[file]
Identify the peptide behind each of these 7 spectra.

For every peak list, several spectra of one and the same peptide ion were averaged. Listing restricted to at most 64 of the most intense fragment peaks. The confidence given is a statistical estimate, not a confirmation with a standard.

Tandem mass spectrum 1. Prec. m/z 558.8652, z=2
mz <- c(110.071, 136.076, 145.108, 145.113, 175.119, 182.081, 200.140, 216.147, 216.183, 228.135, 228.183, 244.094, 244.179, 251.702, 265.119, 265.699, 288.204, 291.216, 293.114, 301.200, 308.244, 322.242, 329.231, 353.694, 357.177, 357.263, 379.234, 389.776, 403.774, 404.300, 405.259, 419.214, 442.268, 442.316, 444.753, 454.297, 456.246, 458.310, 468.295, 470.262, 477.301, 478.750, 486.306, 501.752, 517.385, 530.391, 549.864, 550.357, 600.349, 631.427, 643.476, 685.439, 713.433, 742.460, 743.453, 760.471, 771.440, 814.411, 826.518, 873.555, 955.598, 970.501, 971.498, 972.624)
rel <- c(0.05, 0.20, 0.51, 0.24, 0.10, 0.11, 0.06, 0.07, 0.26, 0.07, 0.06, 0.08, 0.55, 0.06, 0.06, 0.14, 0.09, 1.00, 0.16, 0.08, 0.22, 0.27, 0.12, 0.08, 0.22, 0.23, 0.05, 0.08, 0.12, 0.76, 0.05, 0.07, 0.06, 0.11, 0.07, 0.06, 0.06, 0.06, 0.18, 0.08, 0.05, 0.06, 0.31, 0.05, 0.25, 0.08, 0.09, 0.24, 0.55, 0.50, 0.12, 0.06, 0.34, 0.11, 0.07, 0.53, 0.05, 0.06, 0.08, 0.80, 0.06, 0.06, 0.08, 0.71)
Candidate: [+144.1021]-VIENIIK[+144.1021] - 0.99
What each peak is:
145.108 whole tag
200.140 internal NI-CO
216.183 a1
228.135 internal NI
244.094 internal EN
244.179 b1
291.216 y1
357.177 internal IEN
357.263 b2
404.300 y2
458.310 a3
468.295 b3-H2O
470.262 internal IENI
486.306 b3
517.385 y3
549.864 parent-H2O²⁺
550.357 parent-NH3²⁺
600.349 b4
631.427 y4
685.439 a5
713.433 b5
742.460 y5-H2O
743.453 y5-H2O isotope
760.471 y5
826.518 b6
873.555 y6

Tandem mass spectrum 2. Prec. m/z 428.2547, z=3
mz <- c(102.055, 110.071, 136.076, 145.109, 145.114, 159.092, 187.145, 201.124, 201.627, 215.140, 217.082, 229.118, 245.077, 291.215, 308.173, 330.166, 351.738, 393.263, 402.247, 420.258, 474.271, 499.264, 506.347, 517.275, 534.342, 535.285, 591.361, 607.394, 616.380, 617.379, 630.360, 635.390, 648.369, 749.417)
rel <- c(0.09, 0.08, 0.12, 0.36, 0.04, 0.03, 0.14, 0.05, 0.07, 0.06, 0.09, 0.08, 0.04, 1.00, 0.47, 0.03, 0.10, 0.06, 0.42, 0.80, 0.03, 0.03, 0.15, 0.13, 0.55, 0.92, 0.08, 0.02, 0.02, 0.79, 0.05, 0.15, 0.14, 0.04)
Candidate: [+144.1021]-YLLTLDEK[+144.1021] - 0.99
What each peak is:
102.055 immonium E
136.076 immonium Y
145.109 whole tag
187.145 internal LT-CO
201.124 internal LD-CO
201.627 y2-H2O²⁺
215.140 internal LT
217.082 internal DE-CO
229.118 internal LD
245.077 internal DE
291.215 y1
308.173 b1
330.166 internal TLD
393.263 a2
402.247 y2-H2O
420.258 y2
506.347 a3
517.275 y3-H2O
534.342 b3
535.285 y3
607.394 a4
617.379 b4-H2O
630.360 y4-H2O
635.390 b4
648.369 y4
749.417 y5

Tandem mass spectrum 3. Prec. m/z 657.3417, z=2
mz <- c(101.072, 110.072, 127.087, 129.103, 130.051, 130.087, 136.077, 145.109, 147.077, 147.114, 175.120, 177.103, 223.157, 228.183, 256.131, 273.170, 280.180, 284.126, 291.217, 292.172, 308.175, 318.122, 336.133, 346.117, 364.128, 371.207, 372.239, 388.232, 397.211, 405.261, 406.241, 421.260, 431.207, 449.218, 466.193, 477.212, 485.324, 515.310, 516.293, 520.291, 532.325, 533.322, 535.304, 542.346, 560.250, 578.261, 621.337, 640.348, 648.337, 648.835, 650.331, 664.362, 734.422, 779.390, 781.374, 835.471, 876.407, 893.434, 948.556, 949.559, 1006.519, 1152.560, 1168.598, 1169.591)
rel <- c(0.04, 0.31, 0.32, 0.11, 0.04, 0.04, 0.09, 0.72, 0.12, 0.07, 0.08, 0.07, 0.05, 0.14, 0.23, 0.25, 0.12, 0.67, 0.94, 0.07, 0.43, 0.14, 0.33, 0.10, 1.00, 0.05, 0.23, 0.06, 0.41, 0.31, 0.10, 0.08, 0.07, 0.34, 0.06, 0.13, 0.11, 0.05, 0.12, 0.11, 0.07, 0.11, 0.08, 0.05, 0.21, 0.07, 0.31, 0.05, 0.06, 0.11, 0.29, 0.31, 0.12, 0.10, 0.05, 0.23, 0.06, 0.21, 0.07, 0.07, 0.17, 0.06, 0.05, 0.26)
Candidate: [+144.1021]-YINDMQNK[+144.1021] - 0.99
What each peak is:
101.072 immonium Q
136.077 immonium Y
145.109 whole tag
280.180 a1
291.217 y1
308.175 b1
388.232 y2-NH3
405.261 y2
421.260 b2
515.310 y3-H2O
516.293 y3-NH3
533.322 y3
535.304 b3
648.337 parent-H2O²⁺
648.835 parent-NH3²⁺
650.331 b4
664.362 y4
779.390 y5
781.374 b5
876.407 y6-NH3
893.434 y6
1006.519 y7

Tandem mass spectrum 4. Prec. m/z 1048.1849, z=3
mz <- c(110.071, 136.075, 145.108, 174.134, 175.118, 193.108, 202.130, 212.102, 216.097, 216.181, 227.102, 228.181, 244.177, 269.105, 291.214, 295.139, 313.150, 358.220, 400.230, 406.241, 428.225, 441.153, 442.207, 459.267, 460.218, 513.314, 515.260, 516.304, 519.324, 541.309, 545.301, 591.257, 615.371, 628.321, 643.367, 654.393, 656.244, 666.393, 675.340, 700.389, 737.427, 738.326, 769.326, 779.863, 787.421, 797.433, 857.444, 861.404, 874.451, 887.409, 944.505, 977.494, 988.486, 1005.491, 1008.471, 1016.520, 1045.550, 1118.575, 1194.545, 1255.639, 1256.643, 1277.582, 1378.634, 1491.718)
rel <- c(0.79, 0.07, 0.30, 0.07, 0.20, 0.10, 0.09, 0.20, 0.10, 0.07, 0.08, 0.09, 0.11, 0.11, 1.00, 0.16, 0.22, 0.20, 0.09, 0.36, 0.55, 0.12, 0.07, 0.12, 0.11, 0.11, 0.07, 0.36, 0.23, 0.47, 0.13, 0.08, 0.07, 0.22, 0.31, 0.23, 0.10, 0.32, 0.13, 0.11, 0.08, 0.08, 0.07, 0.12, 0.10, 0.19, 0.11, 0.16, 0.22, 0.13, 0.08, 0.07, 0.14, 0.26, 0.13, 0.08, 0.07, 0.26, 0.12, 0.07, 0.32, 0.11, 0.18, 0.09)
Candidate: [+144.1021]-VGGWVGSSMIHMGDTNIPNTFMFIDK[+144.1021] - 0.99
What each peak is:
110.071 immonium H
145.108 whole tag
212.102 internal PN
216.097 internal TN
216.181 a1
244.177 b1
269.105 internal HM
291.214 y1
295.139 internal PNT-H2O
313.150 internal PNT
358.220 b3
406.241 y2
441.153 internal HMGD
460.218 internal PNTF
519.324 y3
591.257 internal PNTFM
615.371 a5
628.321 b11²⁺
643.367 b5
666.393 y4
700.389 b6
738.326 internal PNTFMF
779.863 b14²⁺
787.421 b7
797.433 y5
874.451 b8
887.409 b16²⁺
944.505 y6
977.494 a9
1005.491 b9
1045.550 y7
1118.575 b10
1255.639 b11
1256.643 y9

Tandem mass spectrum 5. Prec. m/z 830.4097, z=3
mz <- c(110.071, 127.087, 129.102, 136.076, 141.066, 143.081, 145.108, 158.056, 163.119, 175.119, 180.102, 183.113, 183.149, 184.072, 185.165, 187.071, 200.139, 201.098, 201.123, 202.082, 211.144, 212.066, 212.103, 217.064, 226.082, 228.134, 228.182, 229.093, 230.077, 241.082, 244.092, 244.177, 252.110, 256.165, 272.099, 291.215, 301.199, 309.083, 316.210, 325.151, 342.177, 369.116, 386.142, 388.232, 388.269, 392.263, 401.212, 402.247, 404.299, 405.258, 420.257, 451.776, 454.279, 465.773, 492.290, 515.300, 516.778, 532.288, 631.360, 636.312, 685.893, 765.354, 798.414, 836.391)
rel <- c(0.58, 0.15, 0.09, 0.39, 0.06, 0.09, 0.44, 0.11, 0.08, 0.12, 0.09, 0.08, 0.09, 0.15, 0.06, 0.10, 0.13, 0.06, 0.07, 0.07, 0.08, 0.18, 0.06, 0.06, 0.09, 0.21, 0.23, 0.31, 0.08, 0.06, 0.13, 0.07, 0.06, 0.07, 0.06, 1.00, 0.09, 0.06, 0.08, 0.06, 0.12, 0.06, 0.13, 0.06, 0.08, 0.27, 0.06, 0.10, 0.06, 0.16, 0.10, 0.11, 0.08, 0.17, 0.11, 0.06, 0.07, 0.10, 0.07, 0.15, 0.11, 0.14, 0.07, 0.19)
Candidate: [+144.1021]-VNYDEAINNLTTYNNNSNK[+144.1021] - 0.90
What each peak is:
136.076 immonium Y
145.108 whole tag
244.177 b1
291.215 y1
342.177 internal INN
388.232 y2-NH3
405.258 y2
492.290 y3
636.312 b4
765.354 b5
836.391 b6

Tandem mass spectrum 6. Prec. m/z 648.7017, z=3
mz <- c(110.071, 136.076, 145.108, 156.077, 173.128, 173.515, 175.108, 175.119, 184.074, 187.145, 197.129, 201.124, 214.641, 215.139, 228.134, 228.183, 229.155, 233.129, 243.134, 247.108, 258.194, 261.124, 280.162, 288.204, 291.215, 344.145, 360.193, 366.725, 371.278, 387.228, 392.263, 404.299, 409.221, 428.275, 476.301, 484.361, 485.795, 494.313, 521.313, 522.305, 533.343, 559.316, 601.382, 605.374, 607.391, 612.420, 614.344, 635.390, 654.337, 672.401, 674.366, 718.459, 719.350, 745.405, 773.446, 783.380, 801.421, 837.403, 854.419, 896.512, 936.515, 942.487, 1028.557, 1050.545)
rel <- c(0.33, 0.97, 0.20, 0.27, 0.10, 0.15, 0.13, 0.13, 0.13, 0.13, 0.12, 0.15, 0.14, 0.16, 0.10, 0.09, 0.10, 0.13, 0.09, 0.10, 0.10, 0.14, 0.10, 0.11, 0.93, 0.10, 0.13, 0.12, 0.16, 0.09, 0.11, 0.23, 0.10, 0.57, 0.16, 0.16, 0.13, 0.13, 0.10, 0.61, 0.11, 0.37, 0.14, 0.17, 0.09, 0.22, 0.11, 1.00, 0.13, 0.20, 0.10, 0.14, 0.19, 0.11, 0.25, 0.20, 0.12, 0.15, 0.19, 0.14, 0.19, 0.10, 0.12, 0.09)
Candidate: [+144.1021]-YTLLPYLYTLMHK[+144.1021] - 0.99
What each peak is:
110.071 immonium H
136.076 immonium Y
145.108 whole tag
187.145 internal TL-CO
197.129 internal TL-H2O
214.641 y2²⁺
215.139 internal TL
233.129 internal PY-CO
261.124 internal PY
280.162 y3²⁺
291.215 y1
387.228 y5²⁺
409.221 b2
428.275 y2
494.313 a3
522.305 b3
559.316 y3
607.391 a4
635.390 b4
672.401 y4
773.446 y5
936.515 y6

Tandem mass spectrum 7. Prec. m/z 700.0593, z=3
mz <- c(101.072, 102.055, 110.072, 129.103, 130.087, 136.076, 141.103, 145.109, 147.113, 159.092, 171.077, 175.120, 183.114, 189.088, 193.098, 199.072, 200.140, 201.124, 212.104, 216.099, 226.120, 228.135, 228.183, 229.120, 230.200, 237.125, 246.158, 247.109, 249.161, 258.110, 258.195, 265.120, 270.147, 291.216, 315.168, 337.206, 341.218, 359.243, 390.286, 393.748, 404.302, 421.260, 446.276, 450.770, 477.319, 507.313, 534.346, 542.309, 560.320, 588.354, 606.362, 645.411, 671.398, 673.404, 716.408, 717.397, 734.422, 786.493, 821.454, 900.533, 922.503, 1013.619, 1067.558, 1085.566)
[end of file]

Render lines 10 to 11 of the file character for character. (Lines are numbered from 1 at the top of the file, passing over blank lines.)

216.183 a1
228.135 internal NI